Women in Research at #LINO19: Janet Zhong

Sep 19, 2019

Janet Zhong  from Australia is an undergraduate student at the Australian National University in Canberra, Australia. Her honours thesis is on quantum/ nonlinear topological photonics. She will be studying two-photon edge states in a qubit array. The overarching goal of this field is the creation of topological quantum qubits. Janet discussed the importance of science communication with Nobel Laureate William D. Phillips, you can find the video on Youtube.

Lindau Alumna Janet Zhong
Photo/Credit: Janet Zhong

In her Women in Research interview on our blog, she talks about her career path, her favorite projects, topological photonics and more:

How did you get to where you are in your career path?
My parents are first generation immigrants to Australia. They sacrifice a lot and work every day in their small business so that my brother and I have opportunities that they never had. They never put a lot of pressure on me which meant that I felt like I could pursue anything. Going to Olympiads was the kick-starter to my physics journey but attending the Australian National University for my undergraduate is what allowed my physics to flourish. At ANU, there is a lot of flexibility in course choices and the chance to do independent research early on which I really enjoy. I also bulk apply for random things (and get rejected often too!) I was inspired to pursue topological photonics partly from a project at ANU and also because of an internship I did at Nanyang Technological University in Singapore.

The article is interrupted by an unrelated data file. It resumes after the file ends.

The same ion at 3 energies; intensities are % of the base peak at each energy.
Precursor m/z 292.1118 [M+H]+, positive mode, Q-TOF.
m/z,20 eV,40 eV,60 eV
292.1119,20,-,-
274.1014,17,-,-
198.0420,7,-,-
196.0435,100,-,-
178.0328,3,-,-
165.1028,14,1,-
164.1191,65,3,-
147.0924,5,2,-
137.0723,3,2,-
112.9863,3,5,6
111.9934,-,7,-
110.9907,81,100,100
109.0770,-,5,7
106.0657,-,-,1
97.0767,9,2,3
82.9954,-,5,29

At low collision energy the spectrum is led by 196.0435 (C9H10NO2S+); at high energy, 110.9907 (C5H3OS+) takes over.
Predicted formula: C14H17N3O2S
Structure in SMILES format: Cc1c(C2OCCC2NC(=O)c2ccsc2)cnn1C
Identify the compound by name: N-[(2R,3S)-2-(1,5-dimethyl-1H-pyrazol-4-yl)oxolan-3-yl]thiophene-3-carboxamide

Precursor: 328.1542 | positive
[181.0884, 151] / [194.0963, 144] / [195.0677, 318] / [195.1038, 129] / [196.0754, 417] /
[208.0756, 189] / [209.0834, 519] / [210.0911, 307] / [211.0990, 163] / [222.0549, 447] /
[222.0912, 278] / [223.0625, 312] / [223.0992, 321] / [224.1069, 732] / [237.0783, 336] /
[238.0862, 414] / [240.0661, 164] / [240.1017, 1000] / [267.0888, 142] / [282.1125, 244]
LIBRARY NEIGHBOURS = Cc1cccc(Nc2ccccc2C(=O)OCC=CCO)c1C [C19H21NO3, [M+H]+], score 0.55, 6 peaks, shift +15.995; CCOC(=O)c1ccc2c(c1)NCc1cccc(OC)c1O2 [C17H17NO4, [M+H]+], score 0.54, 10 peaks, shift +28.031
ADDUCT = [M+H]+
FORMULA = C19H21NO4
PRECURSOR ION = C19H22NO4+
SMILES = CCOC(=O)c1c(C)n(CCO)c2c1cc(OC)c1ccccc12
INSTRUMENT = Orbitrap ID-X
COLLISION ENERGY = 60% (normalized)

I am not a perfect student. I can sometimes be a bit hit and miss but I when I am interested in something, I can get very deep into it. I have been motivated by various things over the years. I was once motivated by a fear of failure after not doing well one semester. I found that I have a strong drive I can tap into when I need it, but it wasn’t a very fun way to do physics. I’ve been a lot more conscious about being motivated by fun and I’m actually doing better and am happier with this approach. My current research topic is very new and novel so it is hard not to be swept away by it. The physics feels bigger than me (in a good way) and I’m happily running just trying to catch and understand it. I think I’ve been very lucky. I’ve worked very hard but I have also lived a privileged life.

Find the full, inspiring interview on our blog.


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